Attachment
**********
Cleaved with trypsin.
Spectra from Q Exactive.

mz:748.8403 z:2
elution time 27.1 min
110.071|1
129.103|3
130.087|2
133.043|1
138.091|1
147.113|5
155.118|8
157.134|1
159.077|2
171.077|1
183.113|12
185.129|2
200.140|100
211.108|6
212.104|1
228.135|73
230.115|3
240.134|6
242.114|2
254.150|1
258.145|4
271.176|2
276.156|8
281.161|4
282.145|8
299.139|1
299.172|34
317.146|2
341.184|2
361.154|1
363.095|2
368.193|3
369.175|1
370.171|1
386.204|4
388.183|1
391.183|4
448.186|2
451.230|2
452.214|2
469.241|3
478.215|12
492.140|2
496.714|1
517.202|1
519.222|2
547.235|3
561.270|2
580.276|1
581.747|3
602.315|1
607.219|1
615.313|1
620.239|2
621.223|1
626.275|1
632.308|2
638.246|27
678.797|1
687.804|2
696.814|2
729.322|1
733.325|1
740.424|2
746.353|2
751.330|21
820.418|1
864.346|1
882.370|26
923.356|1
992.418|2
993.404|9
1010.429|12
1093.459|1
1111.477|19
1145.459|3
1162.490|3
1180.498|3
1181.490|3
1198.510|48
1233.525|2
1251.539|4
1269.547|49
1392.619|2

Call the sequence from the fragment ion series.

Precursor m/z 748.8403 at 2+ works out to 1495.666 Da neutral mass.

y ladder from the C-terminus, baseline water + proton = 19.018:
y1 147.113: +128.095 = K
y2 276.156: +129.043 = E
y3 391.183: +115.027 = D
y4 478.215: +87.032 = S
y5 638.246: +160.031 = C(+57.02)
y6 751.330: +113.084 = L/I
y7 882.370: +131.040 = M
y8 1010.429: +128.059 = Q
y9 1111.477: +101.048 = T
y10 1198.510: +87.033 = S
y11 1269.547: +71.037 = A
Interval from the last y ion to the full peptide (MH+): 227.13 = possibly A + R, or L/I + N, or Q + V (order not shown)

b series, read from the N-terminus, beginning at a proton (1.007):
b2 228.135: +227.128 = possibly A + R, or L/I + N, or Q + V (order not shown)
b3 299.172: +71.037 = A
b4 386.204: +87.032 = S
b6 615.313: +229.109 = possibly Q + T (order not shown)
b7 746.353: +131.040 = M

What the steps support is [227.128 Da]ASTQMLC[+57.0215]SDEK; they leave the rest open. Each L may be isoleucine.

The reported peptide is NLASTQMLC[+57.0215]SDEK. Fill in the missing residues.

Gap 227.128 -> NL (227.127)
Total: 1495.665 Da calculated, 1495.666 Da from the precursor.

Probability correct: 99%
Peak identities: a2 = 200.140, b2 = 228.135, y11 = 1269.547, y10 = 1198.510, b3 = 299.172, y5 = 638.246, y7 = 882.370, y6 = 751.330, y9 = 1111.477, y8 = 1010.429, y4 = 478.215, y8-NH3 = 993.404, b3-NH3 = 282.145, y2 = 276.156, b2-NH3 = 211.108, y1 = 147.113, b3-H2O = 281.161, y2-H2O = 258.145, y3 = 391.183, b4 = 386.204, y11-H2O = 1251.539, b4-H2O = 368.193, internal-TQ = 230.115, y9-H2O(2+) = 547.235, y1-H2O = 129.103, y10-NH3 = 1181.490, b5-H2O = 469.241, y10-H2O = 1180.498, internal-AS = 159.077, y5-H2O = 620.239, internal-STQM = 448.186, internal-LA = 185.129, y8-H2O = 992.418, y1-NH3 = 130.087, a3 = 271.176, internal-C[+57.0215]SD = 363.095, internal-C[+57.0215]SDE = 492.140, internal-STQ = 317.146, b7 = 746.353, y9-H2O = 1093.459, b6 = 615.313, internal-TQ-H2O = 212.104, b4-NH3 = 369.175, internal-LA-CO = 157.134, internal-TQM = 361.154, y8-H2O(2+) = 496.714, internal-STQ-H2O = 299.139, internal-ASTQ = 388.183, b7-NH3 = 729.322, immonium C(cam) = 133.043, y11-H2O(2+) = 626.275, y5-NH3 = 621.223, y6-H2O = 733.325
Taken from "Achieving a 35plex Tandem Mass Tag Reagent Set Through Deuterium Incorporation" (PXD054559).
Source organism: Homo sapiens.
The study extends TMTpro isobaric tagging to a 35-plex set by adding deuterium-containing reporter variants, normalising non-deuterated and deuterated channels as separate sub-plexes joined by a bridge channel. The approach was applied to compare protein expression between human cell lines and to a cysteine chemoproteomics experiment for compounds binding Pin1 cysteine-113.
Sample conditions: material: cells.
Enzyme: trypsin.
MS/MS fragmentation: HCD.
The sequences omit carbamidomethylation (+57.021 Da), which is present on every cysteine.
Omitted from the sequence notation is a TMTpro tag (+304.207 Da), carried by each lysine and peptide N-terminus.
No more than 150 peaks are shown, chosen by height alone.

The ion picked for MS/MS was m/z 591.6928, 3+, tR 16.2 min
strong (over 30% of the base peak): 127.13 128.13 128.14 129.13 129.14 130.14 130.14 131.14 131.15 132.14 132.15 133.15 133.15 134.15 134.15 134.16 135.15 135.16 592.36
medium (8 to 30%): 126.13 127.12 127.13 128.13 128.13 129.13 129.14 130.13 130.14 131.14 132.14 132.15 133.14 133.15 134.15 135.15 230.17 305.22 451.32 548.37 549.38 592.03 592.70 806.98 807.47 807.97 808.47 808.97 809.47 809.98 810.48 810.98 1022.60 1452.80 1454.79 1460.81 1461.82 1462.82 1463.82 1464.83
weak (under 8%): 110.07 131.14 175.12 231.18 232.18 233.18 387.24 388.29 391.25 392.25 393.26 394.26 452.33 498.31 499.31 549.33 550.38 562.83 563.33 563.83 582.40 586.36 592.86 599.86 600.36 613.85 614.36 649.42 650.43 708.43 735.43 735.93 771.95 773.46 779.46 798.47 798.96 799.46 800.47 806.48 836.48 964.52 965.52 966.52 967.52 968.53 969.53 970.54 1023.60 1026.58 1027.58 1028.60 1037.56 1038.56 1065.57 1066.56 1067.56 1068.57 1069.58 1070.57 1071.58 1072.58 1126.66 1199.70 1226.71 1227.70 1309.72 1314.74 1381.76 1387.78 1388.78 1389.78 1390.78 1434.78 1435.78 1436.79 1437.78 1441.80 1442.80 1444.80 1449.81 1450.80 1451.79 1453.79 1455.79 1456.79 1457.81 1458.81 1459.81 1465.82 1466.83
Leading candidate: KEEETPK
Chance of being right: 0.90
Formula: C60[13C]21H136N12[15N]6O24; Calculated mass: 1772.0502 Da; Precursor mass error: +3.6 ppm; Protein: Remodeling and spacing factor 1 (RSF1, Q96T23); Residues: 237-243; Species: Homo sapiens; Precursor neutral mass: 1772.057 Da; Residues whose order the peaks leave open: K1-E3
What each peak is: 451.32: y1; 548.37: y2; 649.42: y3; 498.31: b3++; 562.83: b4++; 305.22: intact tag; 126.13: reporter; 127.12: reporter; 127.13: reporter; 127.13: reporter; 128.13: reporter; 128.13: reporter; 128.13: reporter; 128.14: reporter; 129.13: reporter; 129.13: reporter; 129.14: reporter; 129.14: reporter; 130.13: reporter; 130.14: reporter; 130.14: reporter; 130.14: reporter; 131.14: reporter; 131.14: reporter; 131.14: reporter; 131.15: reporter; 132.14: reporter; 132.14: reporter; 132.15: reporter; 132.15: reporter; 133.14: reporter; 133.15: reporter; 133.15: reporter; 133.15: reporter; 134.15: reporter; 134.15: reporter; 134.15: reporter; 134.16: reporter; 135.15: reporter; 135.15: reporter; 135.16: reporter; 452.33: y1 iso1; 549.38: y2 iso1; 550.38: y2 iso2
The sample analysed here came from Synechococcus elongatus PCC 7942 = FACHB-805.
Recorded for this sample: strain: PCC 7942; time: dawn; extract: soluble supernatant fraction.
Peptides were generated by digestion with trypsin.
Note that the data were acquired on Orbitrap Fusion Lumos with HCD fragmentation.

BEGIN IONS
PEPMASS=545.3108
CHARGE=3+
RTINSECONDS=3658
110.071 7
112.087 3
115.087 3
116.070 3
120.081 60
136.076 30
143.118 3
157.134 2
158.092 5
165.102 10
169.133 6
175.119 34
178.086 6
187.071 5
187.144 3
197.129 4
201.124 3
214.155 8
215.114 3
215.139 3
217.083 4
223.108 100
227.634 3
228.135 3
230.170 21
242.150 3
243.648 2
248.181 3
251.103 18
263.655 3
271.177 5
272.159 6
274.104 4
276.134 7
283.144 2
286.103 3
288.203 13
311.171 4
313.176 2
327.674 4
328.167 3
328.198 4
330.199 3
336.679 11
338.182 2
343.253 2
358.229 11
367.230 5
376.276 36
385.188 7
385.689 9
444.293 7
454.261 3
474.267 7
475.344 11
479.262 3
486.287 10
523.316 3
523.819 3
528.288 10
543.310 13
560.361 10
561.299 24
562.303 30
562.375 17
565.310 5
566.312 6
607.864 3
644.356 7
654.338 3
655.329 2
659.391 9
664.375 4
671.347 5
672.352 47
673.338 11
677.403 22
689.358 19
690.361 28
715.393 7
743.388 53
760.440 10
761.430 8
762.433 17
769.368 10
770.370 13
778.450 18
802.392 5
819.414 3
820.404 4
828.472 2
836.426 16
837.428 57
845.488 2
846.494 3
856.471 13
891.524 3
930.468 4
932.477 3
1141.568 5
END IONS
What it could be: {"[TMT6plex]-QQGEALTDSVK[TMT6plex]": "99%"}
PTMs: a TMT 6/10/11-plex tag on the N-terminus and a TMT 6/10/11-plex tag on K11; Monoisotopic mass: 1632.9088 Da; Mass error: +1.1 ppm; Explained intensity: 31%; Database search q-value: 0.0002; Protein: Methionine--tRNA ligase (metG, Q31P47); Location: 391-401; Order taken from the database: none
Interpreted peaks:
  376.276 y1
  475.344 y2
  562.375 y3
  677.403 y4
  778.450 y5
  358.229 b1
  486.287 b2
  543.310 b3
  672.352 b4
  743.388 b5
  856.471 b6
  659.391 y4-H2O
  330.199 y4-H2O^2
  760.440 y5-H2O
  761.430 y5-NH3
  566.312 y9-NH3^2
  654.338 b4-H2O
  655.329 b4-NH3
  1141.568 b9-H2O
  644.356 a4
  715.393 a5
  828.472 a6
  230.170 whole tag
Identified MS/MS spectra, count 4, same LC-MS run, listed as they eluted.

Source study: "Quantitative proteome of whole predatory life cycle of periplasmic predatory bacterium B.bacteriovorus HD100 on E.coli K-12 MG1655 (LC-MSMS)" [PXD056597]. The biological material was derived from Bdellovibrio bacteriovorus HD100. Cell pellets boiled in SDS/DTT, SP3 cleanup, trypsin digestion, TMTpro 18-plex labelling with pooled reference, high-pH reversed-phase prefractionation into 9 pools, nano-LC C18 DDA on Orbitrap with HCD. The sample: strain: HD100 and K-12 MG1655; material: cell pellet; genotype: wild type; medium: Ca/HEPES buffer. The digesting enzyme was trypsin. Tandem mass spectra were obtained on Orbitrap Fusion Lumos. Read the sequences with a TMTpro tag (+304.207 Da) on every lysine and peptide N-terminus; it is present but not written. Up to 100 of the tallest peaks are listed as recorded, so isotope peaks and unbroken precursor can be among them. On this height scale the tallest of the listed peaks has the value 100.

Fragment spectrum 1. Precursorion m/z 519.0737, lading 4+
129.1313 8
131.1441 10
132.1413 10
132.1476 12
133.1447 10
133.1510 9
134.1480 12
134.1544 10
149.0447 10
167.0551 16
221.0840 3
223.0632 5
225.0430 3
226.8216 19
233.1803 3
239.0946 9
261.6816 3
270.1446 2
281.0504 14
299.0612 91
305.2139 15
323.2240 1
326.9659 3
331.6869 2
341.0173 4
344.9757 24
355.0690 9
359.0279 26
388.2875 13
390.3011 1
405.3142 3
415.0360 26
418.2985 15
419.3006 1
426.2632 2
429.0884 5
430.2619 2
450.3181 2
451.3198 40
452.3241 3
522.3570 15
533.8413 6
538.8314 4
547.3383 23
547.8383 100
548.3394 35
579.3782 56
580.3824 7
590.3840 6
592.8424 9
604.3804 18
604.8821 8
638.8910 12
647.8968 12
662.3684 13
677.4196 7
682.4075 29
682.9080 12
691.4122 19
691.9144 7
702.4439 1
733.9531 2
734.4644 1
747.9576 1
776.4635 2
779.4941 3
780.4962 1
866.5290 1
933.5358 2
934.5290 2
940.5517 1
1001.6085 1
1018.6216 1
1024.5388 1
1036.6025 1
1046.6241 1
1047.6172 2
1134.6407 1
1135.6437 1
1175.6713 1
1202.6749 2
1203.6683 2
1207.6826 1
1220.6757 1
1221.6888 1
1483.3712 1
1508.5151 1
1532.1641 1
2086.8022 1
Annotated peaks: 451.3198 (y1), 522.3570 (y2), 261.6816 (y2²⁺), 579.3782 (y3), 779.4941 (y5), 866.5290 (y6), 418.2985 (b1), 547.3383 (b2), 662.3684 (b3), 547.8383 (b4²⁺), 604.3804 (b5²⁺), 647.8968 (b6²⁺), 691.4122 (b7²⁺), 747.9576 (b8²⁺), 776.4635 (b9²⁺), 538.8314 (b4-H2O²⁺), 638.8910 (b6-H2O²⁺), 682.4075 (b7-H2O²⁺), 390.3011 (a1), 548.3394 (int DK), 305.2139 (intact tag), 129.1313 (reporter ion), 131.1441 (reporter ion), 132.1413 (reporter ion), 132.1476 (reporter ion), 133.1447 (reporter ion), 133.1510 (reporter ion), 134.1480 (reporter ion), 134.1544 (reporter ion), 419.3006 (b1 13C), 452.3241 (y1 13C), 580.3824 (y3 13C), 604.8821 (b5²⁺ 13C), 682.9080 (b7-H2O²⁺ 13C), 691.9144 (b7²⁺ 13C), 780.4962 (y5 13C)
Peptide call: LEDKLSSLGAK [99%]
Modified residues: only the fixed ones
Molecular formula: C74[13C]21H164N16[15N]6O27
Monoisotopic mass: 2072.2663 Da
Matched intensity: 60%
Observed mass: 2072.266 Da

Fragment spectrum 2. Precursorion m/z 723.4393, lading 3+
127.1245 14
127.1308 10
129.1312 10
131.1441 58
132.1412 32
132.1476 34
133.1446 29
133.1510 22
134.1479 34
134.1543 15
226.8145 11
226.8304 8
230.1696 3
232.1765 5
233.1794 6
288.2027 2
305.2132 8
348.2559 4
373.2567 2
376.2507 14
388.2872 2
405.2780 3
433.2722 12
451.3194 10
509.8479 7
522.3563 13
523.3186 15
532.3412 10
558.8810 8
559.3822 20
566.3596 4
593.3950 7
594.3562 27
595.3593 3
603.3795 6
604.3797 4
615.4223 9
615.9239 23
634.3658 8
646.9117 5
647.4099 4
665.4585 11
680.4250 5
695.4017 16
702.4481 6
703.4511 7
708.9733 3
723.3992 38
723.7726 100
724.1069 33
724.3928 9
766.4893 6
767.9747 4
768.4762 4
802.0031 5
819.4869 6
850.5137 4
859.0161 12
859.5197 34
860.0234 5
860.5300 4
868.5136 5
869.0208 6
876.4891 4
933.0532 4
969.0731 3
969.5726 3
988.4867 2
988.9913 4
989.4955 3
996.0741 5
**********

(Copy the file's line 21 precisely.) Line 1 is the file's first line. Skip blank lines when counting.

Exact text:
230.115|3